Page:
To think I could be translating Katy Perry songs right now… oh well.
The mob lynching Tracy Borres – yes, even myself – is not beyond reproach. If you’re going to preach respeto and pag-unawa, you’ll not do the following:
- Indiscreetly call Tracy a “bitch” on the basis of an indiscretion.
- Drag her parents and her family into the issue.
- Proclaim your respect and understanding of other cultures even if you’ve mocked a Sikh or an Igorot – heck, an Atenean – at one point in your life, and did so without remorse or apology.
Anyway, a friend of mine points out a rather important thing I missed out on the previous post about Ms. Borres’ post: the “immersion” itself. Was Tracy “immersed” enough in her weekend experience with the Aetas to have a reasonably scholarly opinion on the matter expected of any student?
Maybe those anthropology classes will probably make sense now, even if I’m not a practicing social anthropologist.
I would like to take exception to the claim that Tracy was being “racist.” To speak of race is itself racist and unscientific:
- Race is a dated concept that banks on the colonialist, Age of Exploration idea that “whites are better than colored people,” or that one race is genetically predisposed to being inferior to another.
- From a racial perspective, the primary basis of human differences is not cultural practice (like ritual and custom), but skin color. Race disregards cultural practice in favor of genetics.
- Analysis of societies in terms of race do not take into account geography, politics, and history. Theories based on race cannot explain cultural phenomena like migration or diaspora.
The Aeta peoples are not a race, but an ethnic/ethnolinguistic group. Tracy, for all intents and purposes, was being ethnocentric. I know that it may just be a problem of a choice of words… but it is exactly a choice of words that got us all talking and having a problem like this anyway.
Immersions, like the one given to Tracy’s class, are very problematic. It assumes epiphany; that once you get to live with a particular group for one day, you automatically gain a deep understanding of what they do and who they are. It doesn’t work that way.
Bronislaw Malinowski did not have an automatic understanding of the custom of kula exchange in the South Pacific because he felt like going there on a weekend. Nor did E. E. Evans-Pritchard gain an understanding of the Nuer peoples because an extra load of straw broke his camel’s back. It takes an awfully long time before we understand cultures enough to get rid of our biases and, in effect, call ourselves “cultural relativists” or “‘admirers of other cultures.” That knowledge comes with the understanding of limits: that cultures have limits and people can only understand so much of a culture different from theirs.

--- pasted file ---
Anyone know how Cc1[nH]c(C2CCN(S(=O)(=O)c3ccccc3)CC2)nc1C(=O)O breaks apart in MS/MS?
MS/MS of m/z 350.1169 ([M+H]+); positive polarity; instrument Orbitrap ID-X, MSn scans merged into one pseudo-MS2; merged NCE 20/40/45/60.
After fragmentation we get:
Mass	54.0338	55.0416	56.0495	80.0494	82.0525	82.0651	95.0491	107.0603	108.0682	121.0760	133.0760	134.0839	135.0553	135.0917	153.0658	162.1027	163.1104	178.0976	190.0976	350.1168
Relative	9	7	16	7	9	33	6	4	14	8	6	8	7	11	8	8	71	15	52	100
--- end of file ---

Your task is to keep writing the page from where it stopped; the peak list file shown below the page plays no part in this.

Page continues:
No self-respecting anthropologist will ever claim to have “no bias;” rather, it is an acknowledgement of the limits of a culture. More than that, it is an acknowledgement of one’s understanding and comprehension of that culture. You can never gain an understanding of a particular culture different from yours just because you’ve been there over the weekend. Immersions, like fieldwork, necessitate a lot of training; you don’t simply sign waivers to go off to some Shangri-La, or society’s version of Willy Wonka’s Chocolate Factory.
I hope this puts into perspective a lot of things about the Tracy Borres issue. If this is a question of racism on her part, she should – and must – answer the allegation. More than that, we should all know, at least from the useless seminar on racism bought to you today by The Marocharim Experiment, what “race” is. Connotations have a LOT to do with denotations. AGAIN: Honeste vivere, alterum no laedare, suum cique triburere.
In the end, I’d like to take this opportunity to openly call out Tracy Borres to explain her side; this issue will not blow over. I believe that for all of us to get an objective opinion and evaluation of this issue, I believe that Tracy needs to:
- Clear her name.
- Explain her side of the story.
- Put up, or shut up. Walang “sigh-sigh,” so to speak.
Like a good romance, this needs to be a case closed. To be honest, I think that if it takes a Malu Fernandez redux to remind us all to write responsibly…
That’s another story.